Much of world's remaining intact forests at risk

Posted: 17 April 2002

From the temperate rainforests of Chile to Russia's northern taiga forests, researchers have evidence that the world's wooded lands are shrinking faster than even pessimists had thought.

A series of reports based on new maps covering nearly half of the world's forests concludes that vast areas of remaining intact or old-growth and primary forests are being degraded as the result of unsustainable development practices.

The reports, released in April 2002 by the World Resources Institute's (WRI) Global Forest Watch, cover Chile, Venezuela, Indonesia, Russia, Central Africa, and North America. They include the first detailed atlas of the forests of Russia.

"As we examined what we thought were still vast, untouched stretches of intact forests in the world, we came to the conclusion that they are fast becoming a myth," said Jonathan Lash, WRI president. "Much of the green canopy that is left is, in reality, already crisscrossed by roads, mining and logging concessions."

Take the Russian taiga, long thought of as an expanse of wilderness protected from human encroachment. The first atlas of Russia's forests indicates that it now consists of fragments of wilderness, separated by logged and otherwise degraded forest.

In North America, less than half of the region's forests and woodlands are in tracts of land at least 200 square kilometres in size. Over 90 per cent of these are found in Alaska and Canada. In the Lower 48 states, only 6 per cent of forests are relatively undisturbed in large tracts and only 17 per cent of these are strictly or moderately protected.

"Much of the threats facing the remaining intact forests boils down to bad economics, bad management, and corruption," said Dirk Bryant, founder and co-director of Global Forest Watch. "We are rapidly moving towards a world where wilderness forests are confined primarily to islands of parks and reserves, with surrounding areas managed commercially for timber and other resources. The health of the planet's forests will depend on how well we manage and protect these remaining areas."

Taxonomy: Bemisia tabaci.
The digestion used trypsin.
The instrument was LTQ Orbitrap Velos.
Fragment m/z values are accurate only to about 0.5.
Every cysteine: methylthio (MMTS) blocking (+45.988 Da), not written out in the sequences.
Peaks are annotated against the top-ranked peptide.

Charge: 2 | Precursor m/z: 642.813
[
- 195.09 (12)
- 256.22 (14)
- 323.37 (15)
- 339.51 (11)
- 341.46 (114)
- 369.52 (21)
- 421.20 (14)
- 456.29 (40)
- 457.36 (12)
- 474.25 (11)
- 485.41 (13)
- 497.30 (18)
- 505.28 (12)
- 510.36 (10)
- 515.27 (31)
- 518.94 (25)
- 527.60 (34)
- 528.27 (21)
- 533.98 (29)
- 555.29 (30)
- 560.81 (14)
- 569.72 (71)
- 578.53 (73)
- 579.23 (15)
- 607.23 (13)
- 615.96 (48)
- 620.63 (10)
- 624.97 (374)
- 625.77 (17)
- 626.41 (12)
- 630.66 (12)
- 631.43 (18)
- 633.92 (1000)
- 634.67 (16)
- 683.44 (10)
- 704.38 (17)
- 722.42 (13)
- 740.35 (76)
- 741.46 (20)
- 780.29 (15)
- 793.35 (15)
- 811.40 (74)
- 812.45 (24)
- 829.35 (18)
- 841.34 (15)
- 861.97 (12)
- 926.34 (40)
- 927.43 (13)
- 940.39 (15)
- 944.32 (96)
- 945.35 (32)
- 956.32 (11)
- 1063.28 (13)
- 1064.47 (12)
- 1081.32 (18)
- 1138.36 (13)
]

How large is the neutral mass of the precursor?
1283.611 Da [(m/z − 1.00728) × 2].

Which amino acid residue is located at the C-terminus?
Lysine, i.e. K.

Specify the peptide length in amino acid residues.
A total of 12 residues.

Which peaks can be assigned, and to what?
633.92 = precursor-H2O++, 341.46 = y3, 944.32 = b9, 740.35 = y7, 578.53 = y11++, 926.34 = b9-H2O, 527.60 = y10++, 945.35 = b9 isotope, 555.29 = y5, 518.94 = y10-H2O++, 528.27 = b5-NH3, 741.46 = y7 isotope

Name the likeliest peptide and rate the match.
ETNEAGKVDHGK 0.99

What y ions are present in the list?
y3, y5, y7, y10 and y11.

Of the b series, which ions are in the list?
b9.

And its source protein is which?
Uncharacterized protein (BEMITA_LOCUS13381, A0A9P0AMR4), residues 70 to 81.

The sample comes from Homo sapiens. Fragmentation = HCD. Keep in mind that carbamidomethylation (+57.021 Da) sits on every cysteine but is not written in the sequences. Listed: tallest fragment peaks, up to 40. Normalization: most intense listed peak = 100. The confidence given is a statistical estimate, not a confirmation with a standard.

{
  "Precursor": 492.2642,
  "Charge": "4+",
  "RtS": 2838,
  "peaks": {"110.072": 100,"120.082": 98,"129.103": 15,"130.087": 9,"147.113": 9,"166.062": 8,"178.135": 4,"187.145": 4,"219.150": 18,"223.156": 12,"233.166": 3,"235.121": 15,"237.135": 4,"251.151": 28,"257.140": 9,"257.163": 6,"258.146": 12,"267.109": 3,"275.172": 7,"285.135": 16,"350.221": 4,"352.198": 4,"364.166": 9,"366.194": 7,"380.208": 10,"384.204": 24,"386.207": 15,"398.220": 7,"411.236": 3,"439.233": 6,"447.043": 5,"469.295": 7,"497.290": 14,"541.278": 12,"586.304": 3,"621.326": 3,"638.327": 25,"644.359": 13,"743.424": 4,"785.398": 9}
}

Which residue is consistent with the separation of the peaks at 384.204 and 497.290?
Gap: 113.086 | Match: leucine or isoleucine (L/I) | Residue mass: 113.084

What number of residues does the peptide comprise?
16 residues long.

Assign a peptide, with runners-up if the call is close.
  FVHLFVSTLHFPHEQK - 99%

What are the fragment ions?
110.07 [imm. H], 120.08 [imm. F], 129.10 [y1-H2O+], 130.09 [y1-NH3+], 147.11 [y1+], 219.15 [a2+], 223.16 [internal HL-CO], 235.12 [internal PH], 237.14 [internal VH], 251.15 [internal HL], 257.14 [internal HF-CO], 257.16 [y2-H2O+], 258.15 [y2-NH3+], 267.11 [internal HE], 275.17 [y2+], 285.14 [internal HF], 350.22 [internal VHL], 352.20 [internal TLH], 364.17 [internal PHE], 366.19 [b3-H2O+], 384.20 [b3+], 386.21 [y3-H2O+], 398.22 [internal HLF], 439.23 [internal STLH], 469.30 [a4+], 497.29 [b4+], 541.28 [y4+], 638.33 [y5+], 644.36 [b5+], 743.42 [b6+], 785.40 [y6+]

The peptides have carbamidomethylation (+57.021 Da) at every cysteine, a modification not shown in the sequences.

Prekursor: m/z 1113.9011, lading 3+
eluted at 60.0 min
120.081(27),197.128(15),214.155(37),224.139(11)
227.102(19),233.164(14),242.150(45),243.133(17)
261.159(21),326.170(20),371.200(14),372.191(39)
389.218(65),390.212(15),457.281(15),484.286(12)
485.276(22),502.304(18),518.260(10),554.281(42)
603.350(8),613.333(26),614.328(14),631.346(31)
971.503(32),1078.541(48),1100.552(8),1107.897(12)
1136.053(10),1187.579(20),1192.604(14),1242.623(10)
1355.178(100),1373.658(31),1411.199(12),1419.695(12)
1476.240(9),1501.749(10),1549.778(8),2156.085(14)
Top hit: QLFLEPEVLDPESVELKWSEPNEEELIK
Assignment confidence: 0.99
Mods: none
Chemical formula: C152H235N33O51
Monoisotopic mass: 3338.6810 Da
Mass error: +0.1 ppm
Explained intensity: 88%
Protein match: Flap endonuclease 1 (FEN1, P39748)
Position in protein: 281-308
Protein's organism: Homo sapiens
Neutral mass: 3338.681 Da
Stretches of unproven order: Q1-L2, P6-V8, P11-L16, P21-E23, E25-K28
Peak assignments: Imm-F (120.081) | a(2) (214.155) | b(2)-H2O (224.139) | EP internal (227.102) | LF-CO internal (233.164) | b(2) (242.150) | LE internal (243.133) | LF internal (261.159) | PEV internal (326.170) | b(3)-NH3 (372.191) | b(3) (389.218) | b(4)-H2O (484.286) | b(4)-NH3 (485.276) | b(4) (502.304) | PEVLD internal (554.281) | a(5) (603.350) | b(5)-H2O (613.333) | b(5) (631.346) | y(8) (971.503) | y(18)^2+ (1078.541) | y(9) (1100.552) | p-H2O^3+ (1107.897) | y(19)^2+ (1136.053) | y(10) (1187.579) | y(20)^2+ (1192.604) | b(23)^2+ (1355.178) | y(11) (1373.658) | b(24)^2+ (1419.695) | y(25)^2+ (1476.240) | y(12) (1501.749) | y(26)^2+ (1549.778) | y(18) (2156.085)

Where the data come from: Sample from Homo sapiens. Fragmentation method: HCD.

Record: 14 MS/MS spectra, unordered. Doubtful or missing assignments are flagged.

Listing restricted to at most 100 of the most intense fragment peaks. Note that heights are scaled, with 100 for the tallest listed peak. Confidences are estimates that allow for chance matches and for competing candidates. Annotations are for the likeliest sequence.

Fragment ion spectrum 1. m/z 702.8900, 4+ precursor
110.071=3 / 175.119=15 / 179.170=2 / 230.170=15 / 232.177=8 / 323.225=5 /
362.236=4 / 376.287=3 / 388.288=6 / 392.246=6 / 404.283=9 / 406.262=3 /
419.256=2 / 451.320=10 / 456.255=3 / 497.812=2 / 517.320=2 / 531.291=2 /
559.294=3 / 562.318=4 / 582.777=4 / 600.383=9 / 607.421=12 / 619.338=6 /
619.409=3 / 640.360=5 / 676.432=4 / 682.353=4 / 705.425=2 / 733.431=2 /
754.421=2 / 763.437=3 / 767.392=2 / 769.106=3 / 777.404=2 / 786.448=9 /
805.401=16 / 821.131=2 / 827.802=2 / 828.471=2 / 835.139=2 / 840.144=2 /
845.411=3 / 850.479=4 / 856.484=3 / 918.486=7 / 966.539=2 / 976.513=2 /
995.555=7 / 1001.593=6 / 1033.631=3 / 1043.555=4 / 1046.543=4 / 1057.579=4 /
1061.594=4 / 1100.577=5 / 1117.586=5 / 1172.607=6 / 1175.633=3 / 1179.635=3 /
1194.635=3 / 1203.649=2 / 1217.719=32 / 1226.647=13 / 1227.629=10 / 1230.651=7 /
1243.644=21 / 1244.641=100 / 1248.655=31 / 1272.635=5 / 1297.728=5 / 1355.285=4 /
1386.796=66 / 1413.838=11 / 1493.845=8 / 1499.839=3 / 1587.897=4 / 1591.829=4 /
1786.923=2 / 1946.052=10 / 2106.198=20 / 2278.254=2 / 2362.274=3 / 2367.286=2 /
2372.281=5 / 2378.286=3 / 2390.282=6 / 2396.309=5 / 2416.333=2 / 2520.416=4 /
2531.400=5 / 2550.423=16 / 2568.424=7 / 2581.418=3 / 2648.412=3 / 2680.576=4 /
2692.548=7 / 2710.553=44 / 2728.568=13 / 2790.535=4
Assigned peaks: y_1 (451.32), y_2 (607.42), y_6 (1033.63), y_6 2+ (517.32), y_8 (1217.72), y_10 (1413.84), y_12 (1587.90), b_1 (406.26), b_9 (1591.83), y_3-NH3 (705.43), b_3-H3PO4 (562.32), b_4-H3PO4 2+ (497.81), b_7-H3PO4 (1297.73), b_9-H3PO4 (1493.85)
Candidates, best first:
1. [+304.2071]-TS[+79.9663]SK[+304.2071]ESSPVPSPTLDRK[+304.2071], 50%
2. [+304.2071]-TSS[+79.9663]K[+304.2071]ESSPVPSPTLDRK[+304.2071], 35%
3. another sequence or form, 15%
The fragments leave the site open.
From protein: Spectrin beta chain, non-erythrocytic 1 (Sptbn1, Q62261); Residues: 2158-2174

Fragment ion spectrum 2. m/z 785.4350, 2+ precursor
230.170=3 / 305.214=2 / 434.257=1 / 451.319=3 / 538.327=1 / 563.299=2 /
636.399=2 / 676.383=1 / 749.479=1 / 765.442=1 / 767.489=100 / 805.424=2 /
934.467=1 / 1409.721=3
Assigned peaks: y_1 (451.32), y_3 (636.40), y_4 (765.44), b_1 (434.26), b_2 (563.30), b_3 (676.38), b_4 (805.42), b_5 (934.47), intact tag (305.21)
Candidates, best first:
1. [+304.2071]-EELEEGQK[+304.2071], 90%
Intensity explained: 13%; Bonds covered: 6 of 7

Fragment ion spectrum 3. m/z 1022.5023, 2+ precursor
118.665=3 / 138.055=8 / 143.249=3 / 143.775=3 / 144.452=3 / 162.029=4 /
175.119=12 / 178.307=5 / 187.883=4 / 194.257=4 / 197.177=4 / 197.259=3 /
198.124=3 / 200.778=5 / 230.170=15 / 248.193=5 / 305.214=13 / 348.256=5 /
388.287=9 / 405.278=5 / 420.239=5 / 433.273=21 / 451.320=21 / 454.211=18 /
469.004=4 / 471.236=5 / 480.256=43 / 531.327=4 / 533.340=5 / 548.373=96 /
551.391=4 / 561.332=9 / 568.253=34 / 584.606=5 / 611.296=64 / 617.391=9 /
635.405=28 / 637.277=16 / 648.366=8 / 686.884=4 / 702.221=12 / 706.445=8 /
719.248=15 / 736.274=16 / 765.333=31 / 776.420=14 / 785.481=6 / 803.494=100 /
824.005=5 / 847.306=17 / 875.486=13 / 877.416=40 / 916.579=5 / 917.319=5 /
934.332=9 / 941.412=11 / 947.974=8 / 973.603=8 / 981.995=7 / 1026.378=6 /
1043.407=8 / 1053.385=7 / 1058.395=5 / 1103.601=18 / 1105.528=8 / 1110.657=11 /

The reports note that while many countries have taken great strides in enacting laws to protect their forests, in many places regulations are simply not enforced. In Indonesia, for example, about 70 per cent of its timber production is illegally logged. In Central Africa, Global Forest Watch found logging concessions already cover more then half of the world's second largest tropical rainforest. Initial data indicate most lack even a basic plan for managing these forests.

Government policies often favour short-term economic gain, instead of long-term stewardship. In Chile, for example, government policies encourage people to clear native forests that are thousands of years old to make way for plantations of exotic species. As a result, the prehistoric araucaria forests and the second oldest living trees in the world, the alerce, are in danger. In Venezuela, logging and mining practices threaten one of the most pristine forests on earth.

Four years ago, when Dirk Bryant and his colleagues wrote the first assessment of the world's intact forests, they found out that only one fifth of the world's historic forest cover remained as large intact tracts. At the current rate of destruction, they estimated 40 per cent of what remained would be lost in 10 to 20 years.

"Our most recent studies show that we have underestimated the destruction in some countries," said Bryant. Two years ago, he started Global Forest Watch to keep track of what is left of the remaining intact forests of the world.

"There is good news. Our work is already making some impact which will hopefully conserve more of the intact forests or slow down their destruction," said Jim Strittholt, head of Global Forest Watch - USA. "For example, our mapping work is helping the private sector make better business decisions, which help safeguard the environment."